Subchondral Bone: An Emerging Target for Treatment of Osteoarthritis
Lukas A Holzer*
Department of Orthopaedic Surgery, Medical University of Graz, Austria
*Corresponding author: Lukas A Holzer, MD, Department of Orthopaedic Surgery, Medical University of Graz, Auenbruggerplatz 5, 8036 Graz, Austria, Email: email@example.com
J Rheum Dis Treat, JRDT-1-001, (Volume 1, Issue 1), Editorial; ISSN: 2469-5726
Received: February 10, 2015 | Accepted: February 12, 2015 | Published: February 15, 2015
Citation: Holzer LA (2015) Subchondral Bone: An Emerging Target for Treatment of Osteoarthritis. J Rheum Dis Treat 1:001e. 10.23937/2469-5726/1510001
Copyright: © 2015 Holzer LA. This is an open-access article distributed under the terms of the Creative Commons Attribution License, which permits unrestricted use, distribution, and reproduction in any medium, provided the original author and source are credited.
OA is a long-term chronic disease that is characterized by the deterioration of cartilage in joints resulting in stiffness, pain and impaired range of motion. OA is a disease that is associated with ageing. However, there are various factors e.g. obesity, lack of exercise, genetical abberations, occupation, trauma and gender that contribute to progression of OA .
Osteoarthritis (OA) is the most common form of arthritis [1,2]. The World Health Organization estimates that globally 25% of adults over the age of 65 years have clinically symptomatic osteoarthritis of any joint . It ranks fourth in health impact in women and eighth in men in the civilized western world. OA ranks second only to cardiovascular disease as a cause of disability (e.g. walking or stair climbing) [1,2]. OA affects patients and health care systems worldwide. Due to the socio-demographic changes in the civilized western world preventive measures are becoming increasingly important .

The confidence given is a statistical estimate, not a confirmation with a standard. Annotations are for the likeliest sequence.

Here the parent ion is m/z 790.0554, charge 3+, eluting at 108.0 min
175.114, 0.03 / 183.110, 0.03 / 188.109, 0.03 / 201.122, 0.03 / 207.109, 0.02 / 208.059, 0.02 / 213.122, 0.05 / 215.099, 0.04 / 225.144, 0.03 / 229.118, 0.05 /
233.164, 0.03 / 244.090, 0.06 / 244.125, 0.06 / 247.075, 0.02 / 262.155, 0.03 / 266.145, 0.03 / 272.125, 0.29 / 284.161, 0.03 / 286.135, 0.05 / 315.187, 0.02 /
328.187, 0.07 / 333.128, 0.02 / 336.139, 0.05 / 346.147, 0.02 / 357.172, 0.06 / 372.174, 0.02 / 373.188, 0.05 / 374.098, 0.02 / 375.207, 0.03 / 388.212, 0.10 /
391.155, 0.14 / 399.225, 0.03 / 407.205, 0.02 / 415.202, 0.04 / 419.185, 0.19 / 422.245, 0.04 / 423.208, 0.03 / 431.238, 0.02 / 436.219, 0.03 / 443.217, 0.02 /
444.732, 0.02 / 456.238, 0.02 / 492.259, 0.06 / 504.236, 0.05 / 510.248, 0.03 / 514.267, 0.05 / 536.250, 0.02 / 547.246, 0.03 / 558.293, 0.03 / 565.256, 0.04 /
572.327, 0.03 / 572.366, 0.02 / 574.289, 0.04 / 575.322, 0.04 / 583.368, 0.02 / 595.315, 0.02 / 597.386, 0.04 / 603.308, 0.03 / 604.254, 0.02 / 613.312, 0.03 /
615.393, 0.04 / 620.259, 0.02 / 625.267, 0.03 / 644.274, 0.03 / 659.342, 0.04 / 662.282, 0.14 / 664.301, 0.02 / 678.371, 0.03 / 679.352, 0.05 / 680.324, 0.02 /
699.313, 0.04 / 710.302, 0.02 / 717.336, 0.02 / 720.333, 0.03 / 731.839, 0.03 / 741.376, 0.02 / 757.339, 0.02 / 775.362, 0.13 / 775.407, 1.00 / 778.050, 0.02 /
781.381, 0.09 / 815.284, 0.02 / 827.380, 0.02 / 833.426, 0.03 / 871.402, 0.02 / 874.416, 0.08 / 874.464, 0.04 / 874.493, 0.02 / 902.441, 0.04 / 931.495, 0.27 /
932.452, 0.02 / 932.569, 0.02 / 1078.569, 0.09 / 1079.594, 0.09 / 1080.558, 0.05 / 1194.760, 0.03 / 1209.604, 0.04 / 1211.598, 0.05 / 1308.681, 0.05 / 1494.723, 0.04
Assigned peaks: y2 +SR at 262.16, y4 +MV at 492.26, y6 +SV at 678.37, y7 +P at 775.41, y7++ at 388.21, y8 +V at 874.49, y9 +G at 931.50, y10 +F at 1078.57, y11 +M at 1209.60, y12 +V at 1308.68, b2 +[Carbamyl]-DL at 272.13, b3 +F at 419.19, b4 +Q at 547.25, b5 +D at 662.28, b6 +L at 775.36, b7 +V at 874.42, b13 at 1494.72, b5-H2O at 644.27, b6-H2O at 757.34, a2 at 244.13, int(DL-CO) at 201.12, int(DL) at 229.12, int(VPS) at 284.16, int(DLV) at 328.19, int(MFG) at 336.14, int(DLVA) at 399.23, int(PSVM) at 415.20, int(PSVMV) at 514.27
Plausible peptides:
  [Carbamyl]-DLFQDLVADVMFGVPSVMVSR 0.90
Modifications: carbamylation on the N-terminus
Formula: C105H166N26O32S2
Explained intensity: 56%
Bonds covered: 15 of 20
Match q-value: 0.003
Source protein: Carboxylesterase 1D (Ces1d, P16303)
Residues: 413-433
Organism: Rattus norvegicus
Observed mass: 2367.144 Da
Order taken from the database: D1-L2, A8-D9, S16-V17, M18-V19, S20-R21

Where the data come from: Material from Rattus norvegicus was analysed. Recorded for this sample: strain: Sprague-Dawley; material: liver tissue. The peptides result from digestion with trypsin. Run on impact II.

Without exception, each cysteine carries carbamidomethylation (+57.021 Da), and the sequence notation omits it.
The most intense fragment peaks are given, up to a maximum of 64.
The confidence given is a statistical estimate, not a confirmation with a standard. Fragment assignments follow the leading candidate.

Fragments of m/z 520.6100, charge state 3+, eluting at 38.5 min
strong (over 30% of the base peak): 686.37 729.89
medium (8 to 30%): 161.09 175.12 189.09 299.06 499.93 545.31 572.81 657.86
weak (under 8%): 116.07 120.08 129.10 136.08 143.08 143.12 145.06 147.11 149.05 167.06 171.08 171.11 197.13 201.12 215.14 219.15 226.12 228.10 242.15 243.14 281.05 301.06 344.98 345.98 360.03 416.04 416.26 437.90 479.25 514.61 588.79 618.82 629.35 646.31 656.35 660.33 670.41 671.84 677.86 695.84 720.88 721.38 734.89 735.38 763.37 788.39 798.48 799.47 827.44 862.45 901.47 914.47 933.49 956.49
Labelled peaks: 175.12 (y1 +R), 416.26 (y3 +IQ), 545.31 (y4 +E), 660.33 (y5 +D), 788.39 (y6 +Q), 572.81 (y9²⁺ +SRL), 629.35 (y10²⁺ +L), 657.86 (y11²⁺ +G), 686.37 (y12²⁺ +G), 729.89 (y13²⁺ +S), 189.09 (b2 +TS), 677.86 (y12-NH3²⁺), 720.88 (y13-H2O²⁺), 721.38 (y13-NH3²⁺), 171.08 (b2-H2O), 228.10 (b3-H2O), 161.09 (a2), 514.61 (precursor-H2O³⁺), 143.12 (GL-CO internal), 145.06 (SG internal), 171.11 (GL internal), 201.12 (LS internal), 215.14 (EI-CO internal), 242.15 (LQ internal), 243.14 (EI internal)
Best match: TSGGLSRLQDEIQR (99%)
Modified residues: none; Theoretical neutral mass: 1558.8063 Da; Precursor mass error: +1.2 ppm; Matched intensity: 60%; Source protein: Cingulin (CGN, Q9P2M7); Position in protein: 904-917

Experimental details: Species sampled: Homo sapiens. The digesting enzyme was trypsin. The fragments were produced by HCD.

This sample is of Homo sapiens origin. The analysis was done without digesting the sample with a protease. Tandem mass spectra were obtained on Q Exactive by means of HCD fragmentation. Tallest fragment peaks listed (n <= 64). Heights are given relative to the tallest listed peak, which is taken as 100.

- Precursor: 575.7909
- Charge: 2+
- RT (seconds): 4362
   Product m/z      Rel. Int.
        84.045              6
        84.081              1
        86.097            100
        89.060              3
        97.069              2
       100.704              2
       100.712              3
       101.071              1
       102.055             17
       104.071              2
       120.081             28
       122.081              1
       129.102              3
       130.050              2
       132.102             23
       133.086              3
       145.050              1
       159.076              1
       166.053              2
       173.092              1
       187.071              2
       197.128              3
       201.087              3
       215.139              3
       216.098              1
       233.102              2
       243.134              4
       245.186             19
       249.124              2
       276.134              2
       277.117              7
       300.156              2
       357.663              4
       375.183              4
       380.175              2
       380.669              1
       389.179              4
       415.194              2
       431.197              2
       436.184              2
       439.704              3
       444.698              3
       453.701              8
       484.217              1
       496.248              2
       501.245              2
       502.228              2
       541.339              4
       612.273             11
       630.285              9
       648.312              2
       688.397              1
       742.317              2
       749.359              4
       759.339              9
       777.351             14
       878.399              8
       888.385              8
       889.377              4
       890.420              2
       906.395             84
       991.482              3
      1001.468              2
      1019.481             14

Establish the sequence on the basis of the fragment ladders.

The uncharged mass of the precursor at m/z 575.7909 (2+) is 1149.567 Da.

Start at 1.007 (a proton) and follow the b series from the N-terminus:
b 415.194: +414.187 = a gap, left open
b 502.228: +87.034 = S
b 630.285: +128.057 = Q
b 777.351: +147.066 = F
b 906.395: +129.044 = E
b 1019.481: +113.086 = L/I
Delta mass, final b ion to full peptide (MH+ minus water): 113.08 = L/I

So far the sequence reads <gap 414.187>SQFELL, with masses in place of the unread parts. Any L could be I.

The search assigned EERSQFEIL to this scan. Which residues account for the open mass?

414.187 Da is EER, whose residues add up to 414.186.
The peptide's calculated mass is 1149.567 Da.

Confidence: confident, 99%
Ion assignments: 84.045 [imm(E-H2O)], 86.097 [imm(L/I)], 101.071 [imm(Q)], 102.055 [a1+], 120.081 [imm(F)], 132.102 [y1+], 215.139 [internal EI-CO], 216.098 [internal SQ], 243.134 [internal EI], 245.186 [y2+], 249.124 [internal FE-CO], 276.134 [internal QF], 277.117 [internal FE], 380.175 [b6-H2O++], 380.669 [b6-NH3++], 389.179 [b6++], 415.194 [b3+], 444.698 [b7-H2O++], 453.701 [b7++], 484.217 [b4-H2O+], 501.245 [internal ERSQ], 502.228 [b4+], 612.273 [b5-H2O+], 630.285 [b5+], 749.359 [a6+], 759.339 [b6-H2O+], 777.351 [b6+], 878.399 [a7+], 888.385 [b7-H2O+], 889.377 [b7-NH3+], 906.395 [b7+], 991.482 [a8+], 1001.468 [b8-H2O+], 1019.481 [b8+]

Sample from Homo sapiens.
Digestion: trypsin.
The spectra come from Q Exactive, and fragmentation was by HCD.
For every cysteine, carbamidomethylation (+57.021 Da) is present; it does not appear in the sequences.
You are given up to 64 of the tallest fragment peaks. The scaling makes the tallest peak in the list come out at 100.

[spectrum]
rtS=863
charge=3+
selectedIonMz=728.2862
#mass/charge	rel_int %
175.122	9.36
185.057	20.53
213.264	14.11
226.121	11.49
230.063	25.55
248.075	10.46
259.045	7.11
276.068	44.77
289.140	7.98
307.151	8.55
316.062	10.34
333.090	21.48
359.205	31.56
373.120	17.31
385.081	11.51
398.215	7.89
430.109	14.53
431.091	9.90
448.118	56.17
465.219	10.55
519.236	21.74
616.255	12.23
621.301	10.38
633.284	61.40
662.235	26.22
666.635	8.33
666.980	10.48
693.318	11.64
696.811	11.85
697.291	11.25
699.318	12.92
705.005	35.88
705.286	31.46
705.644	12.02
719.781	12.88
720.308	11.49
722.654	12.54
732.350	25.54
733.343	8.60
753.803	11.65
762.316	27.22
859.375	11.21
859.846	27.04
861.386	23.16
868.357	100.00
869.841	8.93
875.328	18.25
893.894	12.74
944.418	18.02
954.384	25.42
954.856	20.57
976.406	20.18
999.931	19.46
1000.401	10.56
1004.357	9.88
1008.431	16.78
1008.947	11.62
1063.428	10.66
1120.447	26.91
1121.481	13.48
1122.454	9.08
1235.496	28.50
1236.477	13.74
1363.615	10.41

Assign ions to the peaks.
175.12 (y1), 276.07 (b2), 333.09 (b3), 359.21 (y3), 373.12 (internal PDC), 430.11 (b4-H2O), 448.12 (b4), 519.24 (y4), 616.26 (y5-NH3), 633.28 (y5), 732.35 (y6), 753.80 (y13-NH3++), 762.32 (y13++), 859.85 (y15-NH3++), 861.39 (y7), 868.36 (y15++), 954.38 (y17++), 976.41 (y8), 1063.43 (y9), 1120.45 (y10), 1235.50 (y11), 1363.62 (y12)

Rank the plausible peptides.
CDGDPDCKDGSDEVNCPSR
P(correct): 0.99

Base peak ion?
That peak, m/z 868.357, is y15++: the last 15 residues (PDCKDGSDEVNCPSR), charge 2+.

In recent years the role of subchondral bone in the progression of OA has been studied intensively. It seems that subchondral bone and cartilage are a functional unit in which structural changes in one tissue will affect the other and vice versa. Therefore the subchondral bone might be a potential target for future treatment of osteoarthritis .
A disease-modifying osteoarthritis drugs slows the progression of OA and improves symptoms and/or function . This group of drugs includes agents that are commonly used for the treatment of osteoporosis such as antiresorptive drugs (estrogens, SERMs and bisphosphonates), anabolic drugs (such as parathormone/teriparatide) or drugs with a dual mechanism (strontium ranelate) . Of these medications especially strontium ranelate and bisphosphonates showed promising results on OA progression and subchondral bone changes in experimental and clinical settings .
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